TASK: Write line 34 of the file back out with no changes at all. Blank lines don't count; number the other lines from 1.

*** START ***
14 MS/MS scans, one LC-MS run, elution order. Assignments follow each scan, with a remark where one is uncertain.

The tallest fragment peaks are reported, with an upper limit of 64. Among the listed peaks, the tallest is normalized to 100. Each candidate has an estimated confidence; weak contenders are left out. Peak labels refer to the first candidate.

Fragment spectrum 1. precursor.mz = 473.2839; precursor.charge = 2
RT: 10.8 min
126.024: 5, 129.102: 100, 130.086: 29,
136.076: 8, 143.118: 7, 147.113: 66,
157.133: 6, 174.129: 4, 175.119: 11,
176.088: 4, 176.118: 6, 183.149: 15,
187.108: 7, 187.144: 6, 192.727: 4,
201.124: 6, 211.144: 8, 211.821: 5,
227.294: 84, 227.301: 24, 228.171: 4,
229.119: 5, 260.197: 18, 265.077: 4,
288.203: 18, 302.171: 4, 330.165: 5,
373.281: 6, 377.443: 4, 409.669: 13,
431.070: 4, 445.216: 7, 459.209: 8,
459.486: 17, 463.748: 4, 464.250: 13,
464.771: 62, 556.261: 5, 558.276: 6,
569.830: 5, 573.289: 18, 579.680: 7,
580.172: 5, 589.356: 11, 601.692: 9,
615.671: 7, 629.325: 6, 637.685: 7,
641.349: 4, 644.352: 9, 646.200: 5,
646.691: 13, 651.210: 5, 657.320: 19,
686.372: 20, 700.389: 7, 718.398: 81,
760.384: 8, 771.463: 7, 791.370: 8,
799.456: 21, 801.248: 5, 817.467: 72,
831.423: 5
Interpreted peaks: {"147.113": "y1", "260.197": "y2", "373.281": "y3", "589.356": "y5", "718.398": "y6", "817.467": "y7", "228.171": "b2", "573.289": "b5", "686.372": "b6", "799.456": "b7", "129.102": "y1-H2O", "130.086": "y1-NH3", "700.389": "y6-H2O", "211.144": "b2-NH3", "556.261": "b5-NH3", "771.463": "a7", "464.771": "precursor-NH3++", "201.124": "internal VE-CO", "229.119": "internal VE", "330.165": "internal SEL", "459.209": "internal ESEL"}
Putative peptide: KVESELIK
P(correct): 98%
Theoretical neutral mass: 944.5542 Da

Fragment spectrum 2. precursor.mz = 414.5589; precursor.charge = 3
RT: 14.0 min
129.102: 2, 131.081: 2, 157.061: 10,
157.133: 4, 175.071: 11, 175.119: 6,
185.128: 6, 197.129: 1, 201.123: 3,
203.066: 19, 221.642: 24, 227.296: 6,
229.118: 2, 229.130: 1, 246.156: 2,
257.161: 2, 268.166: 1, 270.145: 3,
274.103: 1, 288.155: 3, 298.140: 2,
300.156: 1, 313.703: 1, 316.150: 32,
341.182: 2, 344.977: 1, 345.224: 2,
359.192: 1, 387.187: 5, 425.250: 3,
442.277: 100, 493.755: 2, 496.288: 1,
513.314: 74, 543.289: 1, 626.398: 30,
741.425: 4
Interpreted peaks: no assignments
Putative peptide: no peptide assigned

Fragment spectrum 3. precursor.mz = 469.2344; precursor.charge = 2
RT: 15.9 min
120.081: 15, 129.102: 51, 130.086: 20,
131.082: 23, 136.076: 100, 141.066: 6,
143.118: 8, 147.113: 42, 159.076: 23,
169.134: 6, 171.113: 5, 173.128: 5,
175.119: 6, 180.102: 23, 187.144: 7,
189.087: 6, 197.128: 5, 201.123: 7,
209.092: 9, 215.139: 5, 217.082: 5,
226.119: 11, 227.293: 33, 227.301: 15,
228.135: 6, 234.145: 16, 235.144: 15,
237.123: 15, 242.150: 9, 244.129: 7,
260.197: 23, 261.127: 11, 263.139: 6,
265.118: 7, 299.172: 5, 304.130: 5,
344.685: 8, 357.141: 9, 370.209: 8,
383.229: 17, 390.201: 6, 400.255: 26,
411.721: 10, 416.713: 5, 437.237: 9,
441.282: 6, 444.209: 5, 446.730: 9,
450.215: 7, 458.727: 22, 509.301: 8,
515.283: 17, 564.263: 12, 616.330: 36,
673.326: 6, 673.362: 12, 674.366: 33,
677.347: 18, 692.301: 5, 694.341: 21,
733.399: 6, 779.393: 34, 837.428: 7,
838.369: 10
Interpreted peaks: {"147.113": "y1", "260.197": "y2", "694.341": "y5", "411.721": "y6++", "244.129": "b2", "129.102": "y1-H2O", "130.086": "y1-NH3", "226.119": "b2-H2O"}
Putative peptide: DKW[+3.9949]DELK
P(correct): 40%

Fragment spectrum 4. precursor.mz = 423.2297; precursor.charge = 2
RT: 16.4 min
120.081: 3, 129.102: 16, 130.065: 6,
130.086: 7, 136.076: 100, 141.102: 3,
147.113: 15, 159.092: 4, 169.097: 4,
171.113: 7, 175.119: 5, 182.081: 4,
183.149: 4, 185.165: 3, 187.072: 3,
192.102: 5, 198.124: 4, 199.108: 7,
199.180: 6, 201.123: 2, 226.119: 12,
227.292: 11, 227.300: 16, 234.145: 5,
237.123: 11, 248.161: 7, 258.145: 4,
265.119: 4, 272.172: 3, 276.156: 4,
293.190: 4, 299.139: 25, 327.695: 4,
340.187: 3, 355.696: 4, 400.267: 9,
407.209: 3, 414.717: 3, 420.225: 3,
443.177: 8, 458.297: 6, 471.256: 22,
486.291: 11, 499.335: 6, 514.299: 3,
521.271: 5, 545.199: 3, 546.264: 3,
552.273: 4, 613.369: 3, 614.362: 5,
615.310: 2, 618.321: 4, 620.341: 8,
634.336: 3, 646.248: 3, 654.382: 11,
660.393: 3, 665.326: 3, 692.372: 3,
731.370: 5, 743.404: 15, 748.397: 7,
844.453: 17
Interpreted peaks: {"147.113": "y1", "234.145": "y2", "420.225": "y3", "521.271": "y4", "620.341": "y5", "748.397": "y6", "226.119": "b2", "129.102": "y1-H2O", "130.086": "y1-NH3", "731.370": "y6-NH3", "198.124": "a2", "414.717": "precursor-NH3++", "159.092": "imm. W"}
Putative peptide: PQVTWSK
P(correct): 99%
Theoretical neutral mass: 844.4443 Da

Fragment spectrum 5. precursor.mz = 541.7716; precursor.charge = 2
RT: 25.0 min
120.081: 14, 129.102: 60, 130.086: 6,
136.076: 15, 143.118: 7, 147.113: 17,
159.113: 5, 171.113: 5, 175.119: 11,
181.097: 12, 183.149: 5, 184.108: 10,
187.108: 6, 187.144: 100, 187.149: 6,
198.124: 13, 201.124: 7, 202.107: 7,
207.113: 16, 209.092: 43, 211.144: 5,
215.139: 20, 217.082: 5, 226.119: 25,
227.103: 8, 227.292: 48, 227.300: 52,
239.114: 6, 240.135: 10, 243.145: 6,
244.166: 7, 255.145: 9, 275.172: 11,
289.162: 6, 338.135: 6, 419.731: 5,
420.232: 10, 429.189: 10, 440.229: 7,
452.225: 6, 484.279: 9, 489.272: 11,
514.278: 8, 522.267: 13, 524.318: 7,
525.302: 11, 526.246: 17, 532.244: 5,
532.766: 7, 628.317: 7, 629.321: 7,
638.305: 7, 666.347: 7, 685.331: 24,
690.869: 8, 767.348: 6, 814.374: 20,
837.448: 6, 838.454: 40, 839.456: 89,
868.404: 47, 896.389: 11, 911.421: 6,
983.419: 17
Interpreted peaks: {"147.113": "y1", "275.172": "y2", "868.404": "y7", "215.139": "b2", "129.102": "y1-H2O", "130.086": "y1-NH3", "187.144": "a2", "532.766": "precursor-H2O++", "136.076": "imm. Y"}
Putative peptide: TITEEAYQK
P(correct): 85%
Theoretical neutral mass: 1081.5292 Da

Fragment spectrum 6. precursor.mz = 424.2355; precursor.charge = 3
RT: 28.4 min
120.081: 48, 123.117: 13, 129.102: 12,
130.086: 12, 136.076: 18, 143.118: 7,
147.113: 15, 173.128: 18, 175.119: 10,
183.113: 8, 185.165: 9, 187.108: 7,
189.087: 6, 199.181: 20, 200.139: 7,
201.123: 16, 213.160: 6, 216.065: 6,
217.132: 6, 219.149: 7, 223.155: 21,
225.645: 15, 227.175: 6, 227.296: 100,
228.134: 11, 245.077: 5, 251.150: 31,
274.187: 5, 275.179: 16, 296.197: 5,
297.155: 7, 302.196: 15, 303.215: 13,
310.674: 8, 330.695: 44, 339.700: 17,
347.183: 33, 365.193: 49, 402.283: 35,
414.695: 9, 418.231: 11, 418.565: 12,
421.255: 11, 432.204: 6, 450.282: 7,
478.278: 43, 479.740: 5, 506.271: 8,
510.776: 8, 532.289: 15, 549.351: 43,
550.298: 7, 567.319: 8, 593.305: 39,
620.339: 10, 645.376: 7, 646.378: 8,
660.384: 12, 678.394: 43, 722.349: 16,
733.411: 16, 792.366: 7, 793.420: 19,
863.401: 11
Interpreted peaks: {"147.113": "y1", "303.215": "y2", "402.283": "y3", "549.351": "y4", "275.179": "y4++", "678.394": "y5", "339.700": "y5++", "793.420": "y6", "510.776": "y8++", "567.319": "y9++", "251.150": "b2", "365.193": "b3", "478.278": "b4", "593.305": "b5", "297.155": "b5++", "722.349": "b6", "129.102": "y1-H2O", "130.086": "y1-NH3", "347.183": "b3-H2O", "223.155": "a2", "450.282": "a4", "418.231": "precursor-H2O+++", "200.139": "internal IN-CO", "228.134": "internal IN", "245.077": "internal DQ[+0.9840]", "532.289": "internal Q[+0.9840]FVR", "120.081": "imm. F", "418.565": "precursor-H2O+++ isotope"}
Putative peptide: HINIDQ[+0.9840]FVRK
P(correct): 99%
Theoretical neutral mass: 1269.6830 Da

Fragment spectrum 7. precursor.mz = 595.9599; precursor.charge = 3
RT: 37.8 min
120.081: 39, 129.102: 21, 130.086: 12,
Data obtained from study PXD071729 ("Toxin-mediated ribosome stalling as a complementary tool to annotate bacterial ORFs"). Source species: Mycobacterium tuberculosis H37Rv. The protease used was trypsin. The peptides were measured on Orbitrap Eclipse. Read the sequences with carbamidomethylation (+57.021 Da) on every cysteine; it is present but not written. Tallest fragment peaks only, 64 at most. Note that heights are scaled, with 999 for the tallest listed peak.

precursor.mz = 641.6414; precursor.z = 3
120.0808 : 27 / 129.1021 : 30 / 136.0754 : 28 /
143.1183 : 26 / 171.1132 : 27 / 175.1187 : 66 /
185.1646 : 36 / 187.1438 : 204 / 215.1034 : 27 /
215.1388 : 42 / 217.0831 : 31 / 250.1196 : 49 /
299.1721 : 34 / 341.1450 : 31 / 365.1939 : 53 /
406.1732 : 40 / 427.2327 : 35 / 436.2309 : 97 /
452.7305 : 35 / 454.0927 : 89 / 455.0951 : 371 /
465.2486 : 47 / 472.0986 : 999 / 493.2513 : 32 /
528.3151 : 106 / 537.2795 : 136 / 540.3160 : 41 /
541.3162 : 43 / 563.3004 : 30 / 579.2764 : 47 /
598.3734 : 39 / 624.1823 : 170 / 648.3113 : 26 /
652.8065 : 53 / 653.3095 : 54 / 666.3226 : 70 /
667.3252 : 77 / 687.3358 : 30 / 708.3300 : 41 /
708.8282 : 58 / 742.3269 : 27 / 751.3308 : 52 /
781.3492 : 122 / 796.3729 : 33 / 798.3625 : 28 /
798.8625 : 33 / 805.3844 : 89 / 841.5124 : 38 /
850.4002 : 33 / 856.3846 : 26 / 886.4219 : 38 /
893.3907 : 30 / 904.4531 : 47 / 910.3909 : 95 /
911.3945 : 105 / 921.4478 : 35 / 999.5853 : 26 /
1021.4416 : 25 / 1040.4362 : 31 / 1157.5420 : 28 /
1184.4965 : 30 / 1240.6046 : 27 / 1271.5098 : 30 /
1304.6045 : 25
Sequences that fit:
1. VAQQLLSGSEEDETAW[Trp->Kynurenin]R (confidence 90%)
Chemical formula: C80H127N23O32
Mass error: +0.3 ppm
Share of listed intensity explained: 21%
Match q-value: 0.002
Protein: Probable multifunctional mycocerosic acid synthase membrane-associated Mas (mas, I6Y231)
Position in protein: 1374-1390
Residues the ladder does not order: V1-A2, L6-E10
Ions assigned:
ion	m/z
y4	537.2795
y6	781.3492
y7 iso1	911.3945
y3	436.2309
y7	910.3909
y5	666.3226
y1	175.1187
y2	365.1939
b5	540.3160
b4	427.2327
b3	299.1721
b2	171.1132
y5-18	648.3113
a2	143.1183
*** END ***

157.133: 4, 175.071: 11, 175.119: 6,